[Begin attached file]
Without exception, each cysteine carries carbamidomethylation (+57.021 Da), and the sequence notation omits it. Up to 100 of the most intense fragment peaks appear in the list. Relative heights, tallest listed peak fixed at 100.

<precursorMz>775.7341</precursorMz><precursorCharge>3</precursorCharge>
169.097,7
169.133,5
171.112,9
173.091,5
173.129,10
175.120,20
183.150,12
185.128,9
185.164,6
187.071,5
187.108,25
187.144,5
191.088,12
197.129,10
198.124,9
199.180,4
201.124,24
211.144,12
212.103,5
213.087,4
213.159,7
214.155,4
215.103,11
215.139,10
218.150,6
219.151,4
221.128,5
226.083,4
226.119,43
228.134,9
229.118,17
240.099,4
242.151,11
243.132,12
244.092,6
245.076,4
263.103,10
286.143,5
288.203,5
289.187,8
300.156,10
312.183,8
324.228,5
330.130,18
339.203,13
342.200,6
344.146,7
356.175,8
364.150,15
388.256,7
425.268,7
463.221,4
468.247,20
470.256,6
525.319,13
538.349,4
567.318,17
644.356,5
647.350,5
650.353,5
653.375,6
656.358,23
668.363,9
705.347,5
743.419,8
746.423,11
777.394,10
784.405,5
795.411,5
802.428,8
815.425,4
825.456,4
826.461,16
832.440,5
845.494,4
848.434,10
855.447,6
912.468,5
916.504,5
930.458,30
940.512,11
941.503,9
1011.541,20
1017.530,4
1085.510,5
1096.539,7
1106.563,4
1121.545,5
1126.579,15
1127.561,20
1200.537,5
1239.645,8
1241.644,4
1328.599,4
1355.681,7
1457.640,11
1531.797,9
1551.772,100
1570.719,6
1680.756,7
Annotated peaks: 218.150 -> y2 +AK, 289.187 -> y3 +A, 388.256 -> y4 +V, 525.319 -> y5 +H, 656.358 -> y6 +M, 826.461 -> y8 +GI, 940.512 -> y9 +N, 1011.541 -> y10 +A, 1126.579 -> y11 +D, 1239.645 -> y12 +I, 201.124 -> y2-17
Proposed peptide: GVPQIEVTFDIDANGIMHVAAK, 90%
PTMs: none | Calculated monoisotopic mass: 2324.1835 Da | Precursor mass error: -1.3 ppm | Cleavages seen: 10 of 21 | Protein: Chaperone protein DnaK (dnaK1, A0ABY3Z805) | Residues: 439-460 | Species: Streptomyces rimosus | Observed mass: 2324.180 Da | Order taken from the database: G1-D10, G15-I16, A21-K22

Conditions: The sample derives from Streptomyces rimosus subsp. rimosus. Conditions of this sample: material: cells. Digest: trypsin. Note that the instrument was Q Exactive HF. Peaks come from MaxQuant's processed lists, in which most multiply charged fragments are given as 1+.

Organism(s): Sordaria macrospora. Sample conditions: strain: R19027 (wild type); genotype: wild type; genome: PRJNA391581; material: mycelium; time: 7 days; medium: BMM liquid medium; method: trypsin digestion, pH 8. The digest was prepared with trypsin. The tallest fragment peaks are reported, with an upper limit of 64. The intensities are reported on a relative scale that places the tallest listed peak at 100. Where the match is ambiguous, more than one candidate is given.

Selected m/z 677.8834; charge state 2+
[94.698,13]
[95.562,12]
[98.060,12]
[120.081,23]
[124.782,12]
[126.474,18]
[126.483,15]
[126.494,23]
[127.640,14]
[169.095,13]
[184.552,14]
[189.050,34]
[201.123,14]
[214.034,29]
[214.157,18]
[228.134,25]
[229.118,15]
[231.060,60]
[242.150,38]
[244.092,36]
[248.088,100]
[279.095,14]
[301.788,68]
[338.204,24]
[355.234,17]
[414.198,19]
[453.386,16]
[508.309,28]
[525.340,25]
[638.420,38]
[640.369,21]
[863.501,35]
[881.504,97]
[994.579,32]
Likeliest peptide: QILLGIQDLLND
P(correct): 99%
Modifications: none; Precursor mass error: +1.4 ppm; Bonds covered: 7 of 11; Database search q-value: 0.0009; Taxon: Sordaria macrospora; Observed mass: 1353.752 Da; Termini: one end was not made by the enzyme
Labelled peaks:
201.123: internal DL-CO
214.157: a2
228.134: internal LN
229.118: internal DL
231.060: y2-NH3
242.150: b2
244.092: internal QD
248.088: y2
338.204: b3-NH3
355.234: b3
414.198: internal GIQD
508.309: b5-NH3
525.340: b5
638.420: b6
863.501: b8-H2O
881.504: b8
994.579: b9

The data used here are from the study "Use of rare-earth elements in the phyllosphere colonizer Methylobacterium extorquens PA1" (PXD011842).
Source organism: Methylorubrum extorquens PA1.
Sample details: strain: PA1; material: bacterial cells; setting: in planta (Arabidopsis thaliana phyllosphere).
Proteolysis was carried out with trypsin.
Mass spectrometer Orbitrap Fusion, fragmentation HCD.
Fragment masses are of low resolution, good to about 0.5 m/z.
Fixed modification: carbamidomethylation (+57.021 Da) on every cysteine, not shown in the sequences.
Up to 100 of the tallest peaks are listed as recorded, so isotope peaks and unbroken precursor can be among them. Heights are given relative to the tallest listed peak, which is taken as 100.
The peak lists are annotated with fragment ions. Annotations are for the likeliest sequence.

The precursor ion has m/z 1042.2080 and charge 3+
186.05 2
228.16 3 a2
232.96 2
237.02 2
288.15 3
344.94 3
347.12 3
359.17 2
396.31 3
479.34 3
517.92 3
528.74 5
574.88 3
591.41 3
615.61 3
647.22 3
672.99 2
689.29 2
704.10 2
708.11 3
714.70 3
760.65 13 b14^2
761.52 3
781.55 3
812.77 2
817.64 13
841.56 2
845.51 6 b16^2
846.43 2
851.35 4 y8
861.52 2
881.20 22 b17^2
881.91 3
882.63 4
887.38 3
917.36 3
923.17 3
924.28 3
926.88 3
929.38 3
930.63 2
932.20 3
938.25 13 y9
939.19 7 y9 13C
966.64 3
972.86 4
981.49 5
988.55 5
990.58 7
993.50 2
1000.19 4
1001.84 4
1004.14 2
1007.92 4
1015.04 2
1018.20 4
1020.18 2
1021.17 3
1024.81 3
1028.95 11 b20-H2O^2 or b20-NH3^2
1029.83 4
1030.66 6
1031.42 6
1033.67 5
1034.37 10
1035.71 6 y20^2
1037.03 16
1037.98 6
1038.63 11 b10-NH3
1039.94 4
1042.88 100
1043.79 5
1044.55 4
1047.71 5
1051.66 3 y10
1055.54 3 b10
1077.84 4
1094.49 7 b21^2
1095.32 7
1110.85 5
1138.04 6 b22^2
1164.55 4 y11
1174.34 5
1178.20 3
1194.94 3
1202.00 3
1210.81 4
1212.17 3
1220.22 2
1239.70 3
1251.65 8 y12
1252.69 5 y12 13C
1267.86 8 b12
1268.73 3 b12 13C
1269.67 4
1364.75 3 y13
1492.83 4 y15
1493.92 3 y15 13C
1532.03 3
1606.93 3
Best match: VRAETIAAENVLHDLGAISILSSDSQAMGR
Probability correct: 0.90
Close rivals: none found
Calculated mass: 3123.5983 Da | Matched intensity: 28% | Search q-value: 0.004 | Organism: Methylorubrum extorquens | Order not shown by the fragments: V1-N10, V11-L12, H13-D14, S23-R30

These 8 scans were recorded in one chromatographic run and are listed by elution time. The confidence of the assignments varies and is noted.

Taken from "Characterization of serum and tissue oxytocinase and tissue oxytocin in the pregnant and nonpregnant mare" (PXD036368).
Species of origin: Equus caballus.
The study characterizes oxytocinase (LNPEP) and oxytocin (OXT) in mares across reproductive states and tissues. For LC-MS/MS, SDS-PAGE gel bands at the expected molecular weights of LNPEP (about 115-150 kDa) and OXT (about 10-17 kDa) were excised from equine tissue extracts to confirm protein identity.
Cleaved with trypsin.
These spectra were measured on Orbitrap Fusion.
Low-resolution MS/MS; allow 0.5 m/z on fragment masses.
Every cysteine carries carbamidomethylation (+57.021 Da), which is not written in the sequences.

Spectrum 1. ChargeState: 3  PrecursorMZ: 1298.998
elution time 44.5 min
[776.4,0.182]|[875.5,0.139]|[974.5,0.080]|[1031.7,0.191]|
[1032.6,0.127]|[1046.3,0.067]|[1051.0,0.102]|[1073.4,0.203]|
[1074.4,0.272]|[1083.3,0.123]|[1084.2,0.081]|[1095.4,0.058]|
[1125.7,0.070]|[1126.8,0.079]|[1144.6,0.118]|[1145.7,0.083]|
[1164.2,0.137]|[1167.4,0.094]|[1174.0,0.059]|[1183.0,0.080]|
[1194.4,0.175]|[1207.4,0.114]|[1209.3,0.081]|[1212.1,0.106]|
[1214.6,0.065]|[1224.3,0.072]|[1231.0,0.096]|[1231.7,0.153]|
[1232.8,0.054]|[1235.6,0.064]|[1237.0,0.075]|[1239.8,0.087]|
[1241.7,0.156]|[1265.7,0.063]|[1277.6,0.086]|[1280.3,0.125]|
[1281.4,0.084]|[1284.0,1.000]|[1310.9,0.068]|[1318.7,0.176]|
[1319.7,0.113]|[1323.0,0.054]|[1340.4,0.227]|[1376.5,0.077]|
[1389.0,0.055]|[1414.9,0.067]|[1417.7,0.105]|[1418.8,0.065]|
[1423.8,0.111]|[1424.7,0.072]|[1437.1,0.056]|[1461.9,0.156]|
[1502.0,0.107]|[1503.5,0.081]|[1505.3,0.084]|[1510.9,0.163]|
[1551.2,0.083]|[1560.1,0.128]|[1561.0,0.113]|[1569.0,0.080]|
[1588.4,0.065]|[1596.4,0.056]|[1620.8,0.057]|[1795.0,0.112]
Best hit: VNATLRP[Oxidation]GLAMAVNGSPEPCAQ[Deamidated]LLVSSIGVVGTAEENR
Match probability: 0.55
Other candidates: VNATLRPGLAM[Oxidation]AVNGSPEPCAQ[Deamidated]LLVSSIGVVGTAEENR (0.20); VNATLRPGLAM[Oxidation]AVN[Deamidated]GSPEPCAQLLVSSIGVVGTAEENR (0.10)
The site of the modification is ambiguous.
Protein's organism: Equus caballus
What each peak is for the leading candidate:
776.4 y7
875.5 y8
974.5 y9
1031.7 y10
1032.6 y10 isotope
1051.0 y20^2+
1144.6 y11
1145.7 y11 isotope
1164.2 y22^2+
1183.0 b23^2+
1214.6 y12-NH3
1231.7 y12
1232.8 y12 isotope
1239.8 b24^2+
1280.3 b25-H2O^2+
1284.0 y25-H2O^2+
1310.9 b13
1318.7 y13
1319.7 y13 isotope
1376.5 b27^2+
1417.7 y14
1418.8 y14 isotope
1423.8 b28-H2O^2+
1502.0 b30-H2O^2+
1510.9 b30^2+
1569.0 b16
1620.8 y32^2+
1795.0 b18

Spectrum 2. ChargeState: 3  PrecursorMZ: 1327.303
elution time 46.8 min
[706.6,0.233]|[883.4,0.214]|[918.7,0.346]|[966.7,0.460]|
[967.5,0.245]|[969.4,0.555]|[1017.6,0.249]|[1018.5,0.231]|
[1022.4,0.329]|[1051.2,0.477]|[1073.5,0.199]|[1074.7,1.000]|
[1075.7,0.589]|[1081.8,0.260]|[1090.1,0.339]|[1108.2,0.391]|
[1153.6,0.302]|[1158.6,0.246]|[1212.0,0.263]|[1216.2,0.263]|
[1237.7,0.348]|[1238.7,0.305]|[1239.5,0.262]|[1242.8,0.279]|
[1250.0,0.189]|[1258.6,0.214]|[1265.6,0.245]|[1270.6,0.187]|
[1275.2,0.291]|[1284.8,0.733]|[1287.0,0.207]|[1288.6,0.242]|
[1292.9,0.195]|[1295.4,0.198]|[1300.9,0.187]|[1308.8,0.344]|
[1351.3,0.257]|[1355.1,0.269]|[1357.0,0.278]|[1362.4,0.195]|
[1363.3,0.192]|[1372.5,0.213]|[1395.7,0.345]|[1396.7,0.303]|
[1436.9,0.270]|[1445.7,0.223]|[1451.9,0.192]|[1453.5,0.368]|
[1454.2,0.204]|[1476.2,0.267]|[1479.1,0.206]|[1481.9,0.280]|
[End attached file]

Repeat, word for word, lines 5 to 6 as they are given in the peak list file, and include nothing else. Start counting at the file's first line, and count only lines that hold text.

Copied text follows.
171.112,9
173.091,5